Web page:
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    I have Dr. Doom's book and he definitely points out that it's much safer to keep your fire curtain in the down position. However there are many theaters that were not designed for that sort of use and you can damage the system cranking them up and down every day. I would write to Dr. Doom for clarification or send an e-mail to Bill Sapsis or Jay Glerum. If your system is a hand crank I would say it's not designed for daily use and you are likely to put far more stress on the system than it's designed for cranking it up and down all the time.

    Either leave it up or have them upgrade your fire curtain to something that is designed to be raised and lowered regularly.
     
  15. fredthe

    fredthe Active Member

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    (OT) We had our large roll-up door connected to the FA, so it would drop during any test. The only problem was, it took a visit from the door company to reset the mechanics of the door after any test, and the door wouldn't open until it was reset. The finally disconnected it from the FA system, and left it with just a fusable link.
     
  16. kenneth

    kenneth Member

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    In Aberdeen's main theatre, His Majesty's, they have the iron covered in ads from local businesses and it's shown before, at the interval, and after each performance.

    We don't have one on our stage at school, and I'm not sure what is meant to happen to it with regulations...
     
  17. JChenault

    JChenault Well-Known Member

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    My understanding has always been that it is up to the local jurisdiction. My memory of Chicago is that there the audience has to see the fire curtain in when the house opens, and then it can be removed. This is probably the most extreme code in the country ( As I remember triggered by the Iriquios theatre fire in 1903.

    Now as to what makes sense - If you have a fire curtain I would certainly test it regularly if it can easily be tested. Many of them are not made to be raised and lowered regularly.
     
  18. DuckJordan

    DuckJordan Well-Known Member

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    Doesnt matter
    in our high school we have never ever brought down the fire curtain, Except for the time it randomly decided to slowly bring itself in... since it is a cut cord fire curtain there is obviously no way to lower and raise the fire curtain without an actual fire at least its not designed at all to be lowered unless there is a fire or under conditions which an operator with a knife would cut a holding cord... since a fire marshal comes in every year and complains of our red door constantly, we decided to mention the fire curtain situation, since it kept randomly coming down on its own... he said tie the rope to something... so long story short in our area the only code on fire curtains is they have to be there... they may not have to work correctly but as long as they can be brought in durring a fire its ok... i can understand bringing it in for regular testing if its do able but i don't think you would have to bring it in when no one is in the theater as its more designed to save audiences from a fire on stage than as a preventative measure against further spread of fire for the whole building.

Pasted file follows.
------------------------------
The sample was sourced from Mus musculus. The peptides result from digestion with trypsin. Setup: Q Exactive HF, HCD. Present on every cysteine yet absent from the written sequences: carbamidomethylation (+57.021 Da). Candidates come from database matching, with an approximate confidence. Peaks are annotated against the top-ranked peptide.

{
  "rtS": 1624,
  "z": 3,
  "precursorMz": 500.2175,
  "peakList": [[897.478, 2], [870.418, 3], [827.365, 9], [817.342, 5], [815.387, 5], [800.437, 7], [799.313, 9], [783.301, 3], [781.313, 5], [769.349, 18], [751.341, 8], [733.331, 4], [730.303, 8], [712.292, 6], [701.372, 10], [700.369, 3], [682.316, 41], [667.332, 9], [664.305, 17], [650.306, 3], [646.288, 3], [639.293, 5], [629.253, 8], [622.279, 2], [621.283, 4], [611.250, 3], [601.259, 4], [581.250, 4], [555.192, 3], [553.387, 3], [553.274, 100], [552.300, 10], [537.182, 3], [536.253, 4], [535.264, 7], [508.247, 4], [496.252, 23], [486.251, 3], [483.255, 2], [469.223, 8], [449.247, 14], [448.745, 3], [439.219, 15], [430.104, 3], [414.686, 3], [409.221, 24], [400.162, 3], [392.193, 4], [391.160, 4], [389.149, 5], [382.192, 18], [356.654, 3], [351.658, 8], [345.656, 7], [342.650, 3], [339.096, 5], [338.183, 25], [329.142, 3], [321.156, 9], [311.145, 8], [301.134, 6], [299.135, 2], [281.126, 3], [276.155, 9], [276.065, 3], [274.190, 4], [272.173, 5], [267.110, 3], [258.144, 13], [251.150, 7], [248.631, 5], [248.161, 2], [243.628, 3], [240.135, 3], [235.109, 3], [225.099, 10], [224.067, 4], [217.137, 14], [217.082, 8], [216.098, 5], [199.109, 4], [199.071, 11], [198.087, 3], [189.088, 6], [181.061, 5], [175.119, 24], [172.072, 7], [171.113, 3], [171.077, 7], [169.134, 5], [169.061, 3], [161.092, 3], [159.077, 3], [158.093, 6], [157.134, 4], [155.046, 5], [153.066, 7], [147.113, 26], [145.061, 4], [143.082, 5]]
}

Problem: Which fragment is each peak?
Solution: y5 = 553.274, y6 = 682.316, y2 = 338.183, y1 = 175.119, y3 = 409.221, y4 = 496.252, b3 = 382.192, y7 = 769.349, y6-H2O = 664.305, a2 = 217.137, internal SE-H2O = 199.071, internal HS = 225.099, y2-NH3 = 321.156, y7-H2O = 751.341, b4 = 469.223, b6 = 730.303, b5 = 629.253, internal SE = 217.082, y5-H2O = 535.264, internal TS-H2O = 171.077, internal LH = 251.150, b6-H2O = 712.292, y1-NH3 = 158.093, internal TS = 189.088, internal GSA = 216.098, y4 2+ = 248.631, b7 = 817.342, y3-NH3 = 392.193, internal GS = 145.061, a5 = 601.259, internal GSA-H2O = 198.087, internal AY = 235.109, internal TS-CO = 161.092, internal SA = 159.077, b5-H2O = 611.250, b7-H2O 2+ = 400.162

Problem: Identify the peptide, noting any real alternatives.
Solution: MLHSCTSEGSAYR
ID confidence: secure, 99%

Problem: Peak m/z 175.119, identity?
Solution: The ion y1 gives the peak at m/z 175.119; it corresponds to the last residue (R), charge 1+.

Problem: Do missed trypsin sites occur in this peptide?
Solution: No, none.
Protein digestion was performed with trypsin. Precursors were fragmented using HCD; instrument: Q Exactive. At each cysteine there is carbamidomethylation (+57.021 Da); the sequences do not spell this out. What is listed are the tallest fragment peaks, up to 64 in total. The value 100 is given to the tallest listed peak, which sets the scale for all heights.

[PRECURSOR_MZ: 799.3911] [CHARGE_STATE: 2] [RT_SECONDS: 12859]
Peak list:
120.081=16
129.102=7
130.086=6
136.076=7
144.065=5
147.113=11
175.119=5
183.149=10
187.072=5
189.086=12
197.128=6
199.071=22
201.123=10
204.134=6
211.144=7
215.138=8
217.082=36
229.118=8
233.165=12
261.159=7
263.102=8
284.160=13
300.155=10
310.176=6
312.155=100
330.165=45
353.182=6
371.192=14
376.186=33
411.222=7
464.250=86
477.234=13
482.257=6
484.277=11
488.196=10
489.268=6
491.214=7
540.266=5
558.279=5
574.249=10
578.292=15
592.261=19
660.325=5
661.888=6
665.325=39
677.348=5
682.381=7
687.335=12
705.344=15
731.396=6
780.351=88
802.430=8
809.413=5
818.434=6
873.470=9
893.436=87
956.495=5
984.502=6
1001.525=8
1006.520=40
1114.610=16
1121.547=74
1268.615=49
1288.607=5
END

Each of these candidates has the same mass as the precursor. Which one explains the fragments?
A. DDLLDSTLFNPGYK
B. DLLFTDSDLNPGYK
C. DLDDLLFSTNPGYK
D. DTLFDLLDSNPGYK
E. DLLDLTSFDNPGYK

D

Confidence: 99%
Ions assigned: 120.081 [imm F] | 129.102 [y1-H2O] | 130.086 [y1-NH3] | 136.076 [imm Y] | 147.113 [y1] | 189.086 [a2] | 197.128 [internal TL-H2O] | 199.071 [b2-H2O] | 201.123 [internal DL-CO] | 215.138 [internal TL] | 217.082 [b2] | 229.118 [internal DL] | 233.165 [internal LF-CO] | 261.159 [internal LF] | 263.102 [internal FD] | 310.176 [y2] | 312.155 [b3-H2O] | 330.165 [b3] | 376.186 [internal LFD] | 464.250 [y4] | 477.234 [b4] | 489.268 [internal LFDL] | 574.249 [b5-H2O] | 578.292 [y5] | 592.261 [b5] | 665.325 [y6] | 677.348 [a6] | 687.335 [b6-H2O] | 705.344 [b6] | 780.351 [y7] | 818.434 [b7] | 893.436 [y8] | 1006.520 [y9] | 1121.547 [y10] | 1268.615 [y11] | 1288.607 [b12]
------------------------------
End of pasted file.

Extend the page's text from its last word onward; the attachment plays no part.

19. venuetech

    venuetech Well-Known Member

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    Last edited by a moderator: Sep 12, 2011
  20. teqniqal

    teqniqal Well-Known Member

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    The 2009 version of the NFPA 101 Life Safety Code (www.nfpa.org) also requires that the fire curtain be deployed (flown-in) when the faciity is not in use. One must also realize that the design requirements for fire curtains have changed over the years as well, so having a curtain that cannot be manually (or electrically) operated is no longer acceptable.

    Additionally, the code requires that the system be tested every 90 days, and inspected annually. Furthermore, the staff must be trained annually on how to operate the system. This builds familairity with the system so that people arn't afraid to use it, and acts as a reminder regarding the requirements for the curtain to operate properly (i.e. the curtain path is not blocked, the signage is in place, and someone knows how to activate it).

    There are three other NFPA documents that also address the Fire and Smoke Control Systems:
    NFPA 204 Standard for Smoke and Heat Venting
    NFPA 80 Standard for Fire Doors and Other Protective Openings
    NFPA 70 National Electric Code

    Your local building code will also have conditions that must be met.

    You should consider having a Theatre Consultant (<insert shamless plug here>) redesign the System so that it meets all of the locally adopted codes.
     
    Last edited by a moderator: Apr 30, 2013
    soundofsparks likes this.